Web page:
Loans are the lifeblood of an economy, and a rise in lending is typically a sign of optimism in both borrowers and lenders. Coming into this year, some economists thought the combination of lockdowns lifting and stimulus flowing would cause the economy to take off like a rocket. But as the loan data shows, the recovery has so far been more like a hot-air balloon — one that has recently looked like it could use some more heat.

Mastercard accounted for 33 percent of card payments in India. New restrictions could hamper its expansion efforts in the country.Credit…Arun Sankar/Agence France-Presse — Getty Images

NEW DELHI — India on Wednesday barred Mastercard from adding new customers in the country over claims that it had violated the country’s data storage laws, a blow to the company in a market it was investing in heavily for expansion.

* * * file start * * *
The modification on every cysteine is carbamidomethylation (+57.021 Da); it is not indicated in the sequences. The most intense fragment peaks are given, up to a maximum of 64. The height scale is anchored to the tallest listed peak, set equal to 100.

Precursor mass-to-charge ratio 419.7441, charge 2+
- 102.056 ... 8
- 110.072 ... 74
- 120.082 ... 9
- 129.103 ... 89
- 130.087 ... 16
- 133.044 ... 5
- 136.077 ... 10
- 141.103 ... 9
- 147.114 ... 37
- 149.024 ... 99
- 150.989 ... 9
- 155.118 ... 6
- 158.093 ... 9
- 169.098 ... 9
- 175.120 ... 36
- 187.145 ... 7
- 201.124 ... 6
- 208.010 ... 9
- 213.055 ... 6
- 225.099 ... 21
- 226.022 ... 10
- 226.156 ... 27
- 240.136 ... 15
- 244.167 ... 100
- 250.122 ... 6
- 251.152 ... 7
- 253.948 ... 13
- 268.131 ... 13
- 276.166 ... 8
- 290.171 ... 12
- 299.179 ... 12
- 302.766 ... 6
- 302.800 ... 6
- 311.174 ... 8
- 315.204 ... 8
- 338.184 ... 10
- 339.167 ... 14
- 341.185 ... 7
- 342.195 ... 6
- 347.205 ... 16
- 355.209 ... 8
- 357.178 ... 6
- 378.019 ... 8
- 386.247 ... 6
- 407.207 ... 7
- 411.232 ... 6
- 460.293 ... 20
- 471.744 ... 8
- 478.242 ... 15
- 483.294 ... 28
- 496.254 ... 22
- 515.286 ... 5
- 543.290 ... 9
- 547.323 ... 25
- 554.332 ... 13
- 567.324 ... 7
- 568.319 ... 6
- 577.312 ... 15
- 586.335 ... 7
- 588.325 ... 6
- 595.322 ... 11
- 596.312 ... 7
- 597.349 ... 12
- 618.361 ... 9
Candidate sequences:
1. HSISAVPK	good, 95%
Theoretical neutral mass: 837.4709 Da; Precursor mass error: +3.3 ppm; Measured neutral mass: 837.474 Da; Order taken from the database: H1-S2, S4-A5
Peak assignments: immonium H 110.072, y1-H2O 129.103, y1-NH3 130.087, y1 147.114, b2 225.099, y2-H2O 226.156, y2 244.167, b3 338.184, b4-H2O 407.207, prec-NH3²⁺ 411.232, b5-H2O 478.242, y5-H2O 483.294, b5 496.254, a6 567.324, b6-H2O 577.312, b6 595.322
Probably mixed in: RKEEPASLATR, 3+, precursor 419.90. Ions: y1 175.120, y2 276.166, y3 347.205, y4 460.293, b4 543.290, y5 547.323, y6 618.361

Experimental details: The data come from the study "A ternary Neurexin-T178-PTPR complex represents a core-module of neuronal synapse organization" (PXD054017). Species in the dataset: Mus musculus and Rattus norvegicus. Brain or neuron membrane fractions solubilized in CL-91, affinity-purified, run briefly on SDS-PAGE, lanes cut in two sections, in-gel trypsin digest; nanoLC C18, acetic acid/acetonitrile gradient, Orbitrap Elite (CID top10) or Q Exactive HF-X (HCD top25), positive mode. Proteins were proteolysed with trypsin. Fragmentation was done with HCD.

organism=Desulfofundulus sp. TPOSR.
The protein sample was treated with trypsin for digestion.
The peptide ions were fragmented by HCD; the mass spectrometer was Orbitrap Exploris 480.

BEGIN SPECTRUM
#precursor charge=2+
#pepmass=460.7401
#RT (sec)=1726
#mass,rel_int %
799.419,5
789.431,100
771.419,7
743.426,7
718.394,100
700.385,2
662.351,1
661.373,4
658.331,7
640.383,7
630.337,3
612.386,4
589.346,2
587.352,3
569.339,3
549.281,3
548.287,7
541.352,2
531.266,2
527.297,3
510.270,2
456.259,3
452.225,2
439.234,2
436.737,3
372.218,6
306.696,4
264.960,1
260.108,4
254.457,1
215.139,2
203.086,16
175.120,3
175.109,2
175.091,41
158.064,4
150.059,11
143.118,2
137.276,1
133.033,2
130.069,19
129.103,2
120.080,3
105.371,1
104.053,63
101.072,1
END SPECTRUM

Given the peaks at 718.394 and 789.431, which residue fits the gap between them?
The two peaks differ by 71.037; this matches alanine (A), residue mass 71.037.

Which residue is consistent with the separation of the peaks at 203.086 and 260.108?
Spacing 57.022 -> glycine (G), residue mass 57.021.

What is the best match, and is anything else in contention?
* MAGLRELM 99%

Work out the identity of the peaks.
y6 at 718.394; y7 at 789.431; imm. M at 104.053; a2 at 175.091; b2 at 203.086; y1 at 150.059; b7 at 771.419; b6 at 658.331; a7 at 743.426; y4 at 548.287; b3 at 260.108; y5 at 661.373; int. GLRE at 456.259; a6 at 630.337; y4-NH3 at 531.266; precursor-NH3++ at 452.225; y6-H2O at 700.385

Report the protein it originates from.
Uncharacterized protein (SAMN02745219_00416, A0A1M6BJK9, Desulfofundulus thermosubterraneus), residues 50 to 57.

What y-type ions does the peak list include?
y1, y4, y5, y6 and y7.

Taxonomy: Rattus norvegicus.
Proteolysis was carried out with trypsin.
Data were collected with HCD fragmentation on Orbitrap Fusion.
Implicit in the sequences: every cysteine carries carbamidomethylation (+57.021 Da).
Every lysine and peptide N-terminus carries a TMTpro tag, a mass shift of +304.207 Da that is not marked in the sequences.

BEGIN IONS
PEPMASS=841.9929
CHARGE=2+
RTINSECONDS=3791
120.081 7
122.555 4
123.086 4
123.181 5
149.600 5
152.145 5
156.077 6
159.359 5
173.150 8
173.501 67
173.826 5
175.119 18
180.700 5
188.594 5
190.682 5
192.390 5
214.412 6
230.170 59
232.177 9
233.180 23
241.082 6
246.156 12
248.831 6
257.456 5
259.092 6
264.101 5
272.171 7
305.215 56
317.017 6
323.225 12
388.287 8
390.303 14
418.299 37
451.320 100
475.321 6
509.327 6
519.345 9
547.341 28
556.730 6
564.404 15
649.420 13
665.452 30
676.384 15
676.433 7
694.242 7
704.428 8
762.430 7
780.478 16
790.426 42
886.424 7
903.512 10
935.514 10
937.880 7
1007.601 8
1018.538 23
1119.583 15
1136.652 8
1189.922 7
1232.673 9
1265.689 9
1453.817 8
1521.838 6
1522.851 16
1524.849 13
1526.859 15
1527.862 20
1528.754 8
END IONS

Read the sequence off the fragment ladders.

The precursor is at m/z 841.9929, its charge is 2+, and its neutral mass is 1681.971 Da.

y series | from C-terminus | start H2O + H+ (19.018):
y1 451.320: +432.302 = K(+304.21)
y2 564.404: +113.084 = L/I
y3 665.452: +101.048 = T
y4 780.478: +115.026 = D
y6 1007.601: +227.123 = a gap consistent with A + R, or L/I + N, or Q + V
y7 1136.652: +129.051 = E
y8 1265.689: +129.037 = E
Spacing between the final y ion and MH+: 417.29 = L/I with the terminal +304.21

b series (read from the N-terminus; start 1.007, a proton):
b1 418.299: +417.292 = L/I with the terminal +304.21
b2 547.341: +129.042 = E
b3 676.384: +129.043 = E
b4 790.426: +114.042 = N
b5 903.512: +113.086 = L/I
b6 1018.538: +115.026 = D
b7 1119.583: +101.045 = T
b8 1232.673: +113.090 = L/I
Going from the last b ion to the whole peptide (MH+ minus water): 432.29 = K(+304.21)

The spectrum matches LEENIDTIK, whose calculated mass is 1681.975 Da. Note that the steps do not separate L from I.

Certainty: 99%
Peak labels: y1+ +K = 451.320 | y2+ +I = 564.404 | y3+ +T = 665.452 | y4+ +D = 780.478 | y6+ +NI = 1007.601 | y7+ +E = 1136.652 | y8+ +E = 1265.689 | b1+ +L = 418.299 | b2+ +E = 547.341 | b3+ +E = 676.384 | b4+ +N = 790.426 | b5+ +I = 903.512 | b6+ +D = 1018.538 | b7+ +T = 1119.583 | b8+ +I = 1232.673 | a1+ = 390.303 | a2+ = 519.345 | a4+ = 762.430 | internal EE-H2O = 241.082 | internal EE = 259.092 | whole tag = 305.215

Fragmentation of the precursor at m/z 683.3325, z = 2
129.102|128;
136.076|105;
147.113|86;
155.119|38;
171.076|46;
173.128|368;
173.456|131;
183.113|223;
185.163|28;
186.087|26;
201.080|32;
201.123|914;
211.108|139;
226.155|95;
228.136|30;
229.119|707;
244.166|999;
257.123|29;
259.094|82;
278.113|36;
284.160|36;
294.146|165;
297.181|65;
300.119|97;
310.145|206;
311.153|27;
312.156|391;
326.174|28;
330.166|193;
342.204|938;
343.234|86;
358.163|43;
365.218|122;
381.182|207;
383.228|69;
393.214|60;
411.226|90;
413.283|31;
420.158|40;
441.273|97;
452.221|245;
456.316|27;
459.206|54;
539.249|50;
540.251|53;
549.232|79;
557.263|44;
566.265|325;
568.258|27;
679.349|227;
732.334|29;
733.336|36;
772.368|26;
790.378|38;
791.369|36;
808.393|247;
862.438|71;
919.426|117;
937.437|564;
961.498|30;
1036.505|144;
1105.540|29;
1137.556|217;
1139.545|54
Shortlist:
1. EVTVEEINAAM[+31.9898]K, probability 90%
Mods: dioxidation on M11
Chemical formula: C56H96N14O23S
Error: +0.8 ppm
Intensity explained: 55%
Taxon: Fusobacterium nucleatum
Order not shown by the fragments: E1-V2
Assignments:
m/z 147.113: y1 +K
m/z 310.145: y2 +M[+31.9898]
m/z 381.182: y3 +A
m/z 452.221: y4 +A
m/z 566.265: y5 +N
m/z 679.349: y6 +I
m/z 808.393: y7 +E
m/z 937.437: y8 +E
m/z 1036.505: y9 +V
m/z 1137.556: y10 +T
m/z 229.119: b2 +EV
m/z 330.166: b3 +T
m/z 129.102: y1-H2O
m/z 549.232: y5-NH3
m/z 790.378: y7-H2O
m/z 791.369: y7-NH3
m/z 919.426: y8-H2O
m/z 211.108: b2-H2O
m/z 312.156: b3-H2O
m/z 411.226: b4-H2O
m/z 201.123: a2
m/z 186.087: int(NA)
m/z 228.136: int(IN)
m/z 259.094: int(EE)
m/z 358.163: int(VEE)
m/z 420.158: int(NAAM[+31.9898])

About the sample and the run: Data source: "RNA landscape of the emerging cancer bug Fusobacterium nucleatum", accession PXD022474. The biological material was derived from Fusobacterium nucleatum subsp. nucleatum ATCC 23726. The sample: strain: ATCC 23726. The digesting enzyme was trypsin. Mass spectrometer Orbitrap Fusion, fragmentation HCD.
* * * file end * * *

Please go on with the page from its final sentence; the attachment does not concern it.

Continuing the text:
The Reserve Bank of India said Mastercard had not complied with a 2018 order to store data on local transactions only in India despite “considerable time and adequate opportunities” to do so. The ban on issuing cards to new customers will go into effect on July 22, the central bank said in a statement.

Mastercard said in a statement that it was “disappointed” by the government restriction, but the move would not affect its operations. It added that it had worked closely with the authorities to “ensure we comply with the requirements” of the 2018 directive. A company representative declined to elaborate on the bank’s decision.

“Mastercard is fully committed to our legal and regulatory obligations in the markets we operate in,” the statement said. “We will continue to work with them and provide any additional details needed to resolve their concerns.”

American Express and Diners Club also faced similar restrictions this spring, but they are significantly smaller players in the Indian market.